Continental Circuits LLC v. Intel Corporation, et al.

Docket No. 2018-1076

February 8, 2019

Brief summary: DC judgment that Intel did not infringe CC’s asserted patents vacated and remanded due to DC’s erroneous claim construction (e.g., no clear disavowel of claim scope).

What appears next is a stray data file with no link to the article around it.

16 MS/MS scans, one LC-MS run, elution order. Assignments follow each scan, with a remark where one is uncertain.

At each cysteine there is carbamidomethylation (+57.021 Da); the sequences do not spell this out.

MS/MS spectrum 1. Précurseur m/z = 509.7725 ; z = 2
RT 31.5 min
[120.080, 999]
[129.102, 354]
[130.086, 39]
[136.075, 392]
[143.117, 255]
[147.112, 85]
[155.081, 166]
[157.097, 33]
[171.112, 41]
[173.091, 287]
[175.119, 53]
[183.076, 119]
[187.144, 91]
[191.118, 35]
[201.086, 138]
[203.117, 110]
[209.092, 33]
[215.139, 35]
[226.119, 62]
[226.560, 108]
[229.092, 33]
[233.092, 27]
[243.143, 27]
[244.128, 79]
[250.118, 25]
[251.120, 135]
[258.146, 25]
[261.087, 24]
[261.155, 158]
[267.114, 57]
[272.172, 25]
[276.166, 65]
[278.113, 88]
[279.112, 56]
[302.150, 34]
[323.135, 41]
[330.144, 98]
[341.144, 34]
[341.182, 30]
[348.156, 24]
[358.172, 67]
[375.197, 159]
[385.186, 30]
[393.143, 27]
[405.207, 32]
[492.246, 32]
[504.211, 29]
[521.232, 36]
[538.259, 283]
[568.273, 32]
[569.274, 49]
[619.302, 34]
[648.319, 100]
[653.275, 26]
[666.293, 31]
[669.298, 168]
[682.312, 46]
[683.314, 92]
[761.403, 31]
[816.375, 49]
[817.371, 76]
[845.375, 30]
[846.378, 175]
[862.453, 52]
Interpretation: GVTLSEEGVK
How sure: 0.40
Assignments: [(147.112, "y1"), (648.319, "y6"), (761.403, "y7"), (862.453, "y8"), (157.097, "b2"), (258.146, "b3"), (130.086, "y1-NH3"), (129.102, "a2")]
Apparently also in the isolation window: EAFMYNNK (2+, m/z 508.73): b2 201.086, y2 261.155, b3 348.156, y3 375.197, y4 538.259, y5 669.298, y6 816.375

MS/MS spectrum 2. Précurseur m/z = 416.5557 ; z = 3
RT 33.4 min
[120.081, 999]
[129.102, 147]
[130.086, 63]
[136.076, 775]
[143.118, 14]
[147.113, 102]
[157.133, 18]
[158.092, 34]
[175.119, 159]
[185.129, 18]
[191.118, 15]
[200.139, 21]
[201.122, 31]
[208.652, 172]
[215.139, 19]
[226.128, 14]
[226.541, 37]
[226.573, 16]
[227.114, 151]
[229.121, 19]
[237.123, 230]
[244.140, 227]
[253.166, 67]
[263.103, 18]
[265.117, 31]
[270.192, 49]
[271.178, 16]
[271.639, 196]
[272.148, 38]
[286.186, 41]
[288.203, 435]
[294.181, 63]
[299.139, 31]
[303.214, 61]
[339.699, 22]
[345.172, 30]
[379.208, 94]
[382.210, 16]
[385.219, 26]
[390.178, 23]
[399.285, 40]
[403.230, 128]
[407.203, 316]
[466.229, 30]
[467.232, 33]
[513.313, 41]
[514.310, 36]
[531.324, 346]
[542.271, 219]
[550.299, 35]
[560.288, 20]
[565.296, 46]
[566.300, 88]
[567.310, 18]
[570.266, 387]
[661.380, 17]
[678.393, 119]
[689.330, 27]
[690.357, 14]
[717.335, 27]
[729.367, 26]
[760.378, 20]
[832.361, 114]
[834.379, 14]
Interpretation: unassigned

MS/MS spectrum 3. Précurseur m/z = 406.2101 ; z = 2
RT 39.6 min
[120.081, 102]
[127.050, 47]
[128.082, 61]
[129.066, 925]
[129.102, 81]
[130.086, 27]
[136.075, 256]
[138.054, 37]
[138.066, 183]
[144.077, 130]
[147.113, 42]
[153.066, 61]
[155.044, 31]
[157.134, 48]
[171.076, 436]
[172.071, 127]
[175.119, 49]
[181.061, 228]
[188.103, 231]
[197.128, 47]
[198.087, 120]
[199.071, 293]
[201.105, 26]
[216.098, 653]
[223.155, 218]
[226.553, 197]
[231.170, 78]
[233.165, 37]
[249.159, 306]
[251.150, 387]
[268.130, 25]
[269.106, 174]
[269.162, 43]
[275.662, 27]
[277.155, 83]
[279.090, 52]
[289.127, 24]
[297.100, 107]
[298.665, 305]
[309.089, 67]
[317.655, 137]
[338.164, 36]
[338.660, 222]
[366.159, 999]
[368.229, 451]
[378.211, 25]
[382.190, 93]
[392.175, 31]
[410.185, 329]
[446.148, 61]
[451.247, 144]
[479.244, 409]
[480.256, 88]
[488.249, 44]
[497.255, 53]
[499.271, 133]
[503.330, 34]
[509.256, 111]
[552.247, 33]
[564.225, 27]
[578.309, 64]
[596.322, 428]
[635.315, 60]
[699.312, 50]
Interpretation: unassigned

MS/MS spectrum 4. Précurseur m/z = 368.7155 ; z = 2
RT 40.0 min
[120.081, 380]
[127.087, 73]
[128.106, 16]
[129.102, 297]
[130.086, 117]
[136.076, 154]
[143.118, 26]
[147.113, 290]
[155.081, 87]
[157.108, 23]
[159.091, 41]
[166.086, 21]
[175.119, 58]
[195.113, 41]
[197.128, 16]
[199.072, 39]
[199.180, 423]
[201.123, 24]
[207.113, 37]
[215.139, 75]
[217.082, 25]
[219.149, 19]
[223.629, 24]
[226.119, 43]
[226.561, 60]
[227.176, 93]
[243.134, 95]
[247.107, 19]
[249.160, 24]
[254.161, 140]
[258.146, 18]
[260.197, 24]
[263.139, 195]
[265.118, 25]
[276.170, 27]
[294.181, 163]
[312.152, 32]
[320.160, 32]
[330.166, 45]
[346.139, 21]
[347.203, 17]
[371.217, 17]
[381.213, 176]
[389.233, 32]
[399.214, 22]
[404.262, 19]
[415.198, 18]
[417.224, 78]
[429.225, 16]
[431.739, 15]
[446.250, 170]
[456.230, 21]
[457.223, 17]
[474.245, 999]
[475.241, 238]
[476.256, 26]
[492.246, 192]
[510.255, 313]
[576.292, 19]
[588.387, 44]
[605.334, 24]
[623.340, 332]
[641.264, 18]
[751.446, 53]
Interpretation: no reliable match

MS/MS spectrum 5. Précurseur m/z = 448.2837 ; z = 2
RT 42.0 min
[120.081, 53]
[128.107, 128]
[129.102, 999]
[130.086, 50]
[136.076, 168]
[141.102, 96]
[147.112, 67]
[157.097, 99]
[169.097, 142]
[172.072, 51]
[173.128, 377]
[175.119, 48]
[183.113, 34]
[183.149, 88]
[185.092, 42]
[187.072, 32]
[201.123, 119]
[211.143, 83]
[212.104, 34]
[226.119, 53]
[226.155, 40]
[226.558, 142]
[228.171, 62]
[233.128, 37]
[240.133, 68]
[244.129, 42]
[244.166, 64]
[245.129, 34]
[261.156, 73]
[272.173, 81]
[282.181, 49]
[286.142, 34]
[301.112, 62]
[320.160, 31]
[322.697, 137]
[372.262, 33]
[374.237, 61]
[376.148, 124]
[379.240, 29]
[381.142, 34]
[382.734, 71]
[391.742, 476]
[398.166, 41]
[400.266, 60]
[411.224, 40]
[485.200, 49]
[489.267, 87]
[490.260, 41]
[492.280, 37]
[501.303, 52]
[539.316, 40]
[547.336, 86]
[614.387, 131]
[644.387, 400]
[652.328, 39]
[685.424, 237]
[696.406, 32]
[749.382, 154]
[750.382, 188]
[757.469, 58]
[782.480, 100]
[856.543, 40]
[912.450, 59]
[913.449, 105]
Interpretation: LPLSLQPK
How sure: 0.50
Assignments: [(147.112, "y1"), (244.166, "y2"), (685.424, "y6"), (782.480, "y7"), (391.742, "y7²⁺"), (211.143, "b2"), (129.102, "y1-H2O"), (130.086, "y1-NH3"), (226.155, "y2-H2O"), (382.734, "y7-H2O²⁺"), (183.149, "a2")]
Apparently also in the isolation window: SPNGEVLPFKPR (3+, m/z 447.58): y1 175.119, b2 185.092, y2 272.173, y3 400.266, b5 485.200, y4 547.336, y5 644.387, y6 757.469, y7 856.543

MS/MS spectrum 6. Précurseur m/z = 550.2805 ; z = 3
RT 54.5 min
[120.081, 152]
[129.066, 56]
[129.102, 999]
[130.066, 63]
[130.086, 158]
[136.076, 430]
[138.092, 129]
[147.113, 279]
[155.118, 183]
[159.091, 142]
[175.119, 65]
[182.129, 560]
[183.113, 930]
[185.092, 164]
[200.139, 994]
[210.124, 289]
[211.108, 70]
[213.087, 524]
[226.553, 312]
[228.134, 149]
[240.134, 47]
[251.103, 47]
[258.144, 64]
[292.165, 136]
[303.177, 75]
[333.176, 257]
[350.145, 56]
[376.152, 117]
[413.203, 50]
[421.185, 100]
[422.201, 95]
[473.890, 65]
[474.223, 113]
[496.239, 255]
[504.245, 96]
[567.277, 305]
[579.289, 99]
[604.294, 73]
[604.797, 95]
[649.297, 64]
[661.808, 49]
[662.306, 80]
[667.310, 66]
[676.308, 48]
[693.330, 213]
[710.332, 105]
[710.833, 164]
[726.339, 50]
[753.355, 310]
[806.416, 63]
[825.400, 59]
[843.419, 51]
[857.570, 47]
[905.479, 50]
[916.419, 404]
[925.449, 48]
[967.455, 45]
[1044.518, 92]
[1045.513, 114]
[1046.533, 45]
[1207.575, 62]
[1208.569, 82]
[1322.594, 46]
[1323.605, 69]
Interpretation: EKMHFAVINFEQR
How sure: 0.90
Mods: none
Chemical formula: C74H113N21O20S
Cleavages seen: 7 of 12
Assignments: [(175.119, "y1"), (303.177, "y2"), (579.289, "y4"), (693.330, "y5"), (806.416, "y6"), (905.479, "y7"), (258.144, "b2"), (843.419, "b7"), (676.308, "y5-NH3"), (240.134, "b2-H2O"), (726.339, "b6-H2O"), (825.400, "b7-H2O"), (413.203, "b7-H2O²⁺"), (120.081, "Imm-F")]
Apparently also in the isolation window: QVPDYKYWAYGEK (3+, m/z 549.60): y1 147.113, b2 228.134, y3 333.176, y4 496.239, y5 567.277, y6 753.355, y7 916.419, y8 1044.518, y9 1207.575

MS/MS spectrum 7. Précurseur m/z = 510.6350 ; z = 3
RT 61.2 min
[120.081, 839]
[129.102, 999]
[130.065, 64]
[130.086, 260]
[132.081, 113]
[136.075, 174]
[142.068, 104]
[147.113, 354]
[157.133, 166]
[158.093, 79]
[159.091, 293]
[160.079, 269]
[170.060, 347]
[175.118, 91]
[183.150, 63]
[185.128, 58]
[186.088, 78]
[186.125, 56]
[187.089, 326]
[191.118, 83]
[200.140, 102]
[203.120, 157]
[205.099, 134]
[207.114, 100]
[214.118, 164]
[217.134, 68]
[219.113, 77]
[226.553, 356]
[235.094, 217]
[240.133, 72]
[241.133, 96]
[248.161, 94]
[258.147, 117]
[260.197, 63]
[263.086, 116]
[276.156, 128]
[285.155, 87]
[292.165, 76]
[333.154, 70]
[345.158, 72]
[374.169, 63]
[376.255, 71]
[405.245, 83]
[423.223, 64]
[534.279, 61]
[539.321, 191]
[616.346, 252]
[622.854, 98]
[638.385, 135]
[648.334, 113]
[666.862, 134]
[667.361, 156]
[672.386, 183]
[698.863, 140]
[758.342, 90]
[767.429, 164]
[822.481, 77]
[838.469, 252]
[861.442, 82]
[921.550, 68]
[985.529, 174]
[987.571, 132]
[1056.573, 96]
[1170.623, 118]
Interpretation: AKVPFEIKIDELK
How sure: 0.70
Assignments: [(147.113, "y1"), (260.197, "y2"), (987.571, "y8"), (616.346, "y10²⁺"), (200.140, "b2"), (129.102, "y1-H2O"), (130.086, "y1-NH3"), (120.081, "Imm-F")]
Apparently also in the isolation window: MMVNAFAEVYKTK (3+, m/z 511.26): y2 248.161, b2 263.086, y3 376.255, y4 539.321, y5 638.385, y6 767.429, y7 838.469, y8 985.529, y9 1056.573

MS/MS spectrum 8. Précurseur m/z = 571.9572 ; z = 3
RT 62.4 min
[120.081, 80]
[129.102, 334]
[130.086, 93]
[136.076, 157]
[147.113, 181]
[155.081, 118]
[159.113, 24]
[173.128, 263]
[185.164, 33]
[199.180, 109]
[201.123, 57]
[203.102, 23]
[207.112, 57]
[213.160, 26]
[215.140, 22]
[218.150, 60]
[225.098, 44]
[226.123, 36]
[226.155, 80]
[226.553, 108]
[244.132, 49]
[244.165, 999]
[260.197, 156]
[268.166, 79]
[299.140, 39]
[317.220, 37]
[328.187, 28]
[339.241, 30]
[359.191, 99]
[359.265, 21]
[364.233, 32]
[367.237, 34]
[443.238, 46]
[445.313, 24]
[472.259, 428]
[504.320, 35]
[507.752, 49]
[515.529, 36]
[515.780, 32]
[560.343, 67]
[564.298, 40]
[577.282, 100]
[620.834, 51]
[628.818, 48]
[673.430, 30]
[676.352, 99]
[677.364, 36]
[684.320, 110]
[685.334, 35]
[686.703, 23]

Summary: CC appealed DC judgment that Intel did not infringe CC’s US 7,501,582; 8,278,560; 8,581,105; and 9,374,912 (with substantially identical specifications (FN1)) relating to a “‘multilayer electrical device…having a tooth structure’ and methods for making the same.” The DC construed the claims to require that the ‘surface,’ ‘removal,’ or ‘etching’ of the dielectric material be ‘produced by a repeated desmear process’”, finding “that the specification not only ‘repeatedy distinguishe[d] the process covered by the patent from the prior art and its use of a ‘single desmear process’…but also characterized ‘the present invention’ as using a repeated desmear process”, “that the prosecution history corroborated its construction” (e.g., expert declaration submitted during prosecution “clearly describe[d] the patented method as involving two etching processes”), and “extrinsic documents produced by the inventors” that “were ‘not reliable enough to be dispositive,’ but…‘provide[d] helpful corroboration.’” Based on the DC’s claim construction, “the parties stipulated to noninfringement”. The FC panel explained that “[c]laim construction is ultimately a question of law that we review de novo” and that “[a]ny subsidiary factual findings based on extrinsic evidence ‘must be reviewed for clear error’” (Teva, US 2015). And claim terms are to be given “their ordinary and customary meaning, which is ‘the meaning that the term would have to a person of ordinary skill in the art in question at the time of the invention’” which can come from the claims, the specification, the prosecution history, “and extrinsic evidence concerning relevant scientific principles, the meaning of technical terms, and the state of the art” (Phillips, FC 2005 (citing Innova, FC 2004 and Vitronics, FC 1996) (e.g., “the claims do not stand alone”)). The FC panel agreed with Continental that the DC erred “in limiting the claims to require a repeated desmear process” because e.g., “based on the plain language, the claims are not limited to a repeated desmear process”, “none of the statements” of the specification “relied upon by the [DC] rises to the level of ‘a clear and unmistakable disclaimer’” (Thorner, FC 2012 (“patentee must ‘clearly set forth a definition of the disputed claim term’ other than its plain meaning”); CCS Fitness, FC 2002; Retractable Techs., FC 2011). It found that “[o]verall,” the statements in the specification “simply describe how to make the claimed invention using the preferred Probelec XB 7081 in a ‘new’ way that is different from the prior art process and are not statements clearly limiting the claimed ‘electrical device’ to require a repeated desmear process” (e.g., “phrases such as ‘one technique,’ ‘can be carried out,’ and ‘a way’…does not automatically lead to finding a clear disavowel” (Phillips; Liebel-Flarsheim, FC 2004 (inclusion of only a single embodiment does not mean the claims must be read restrictively); “[m]ere criticism of a particular embodiment…is not sufficient to rise to the level of clear disavowel” (Thorner); “the descriptions of ‘the present invention’…are not limiting here” (Verizon, FC 2007; Absolute Software, FC 2011); clear disavowel does not exist in the prosecution history; no statements “that the repeated desmear process is ‘an essential part’ of the claimed electrical device” (Andersen, FC 2007)). The DC decision was therefore vacated and remanded.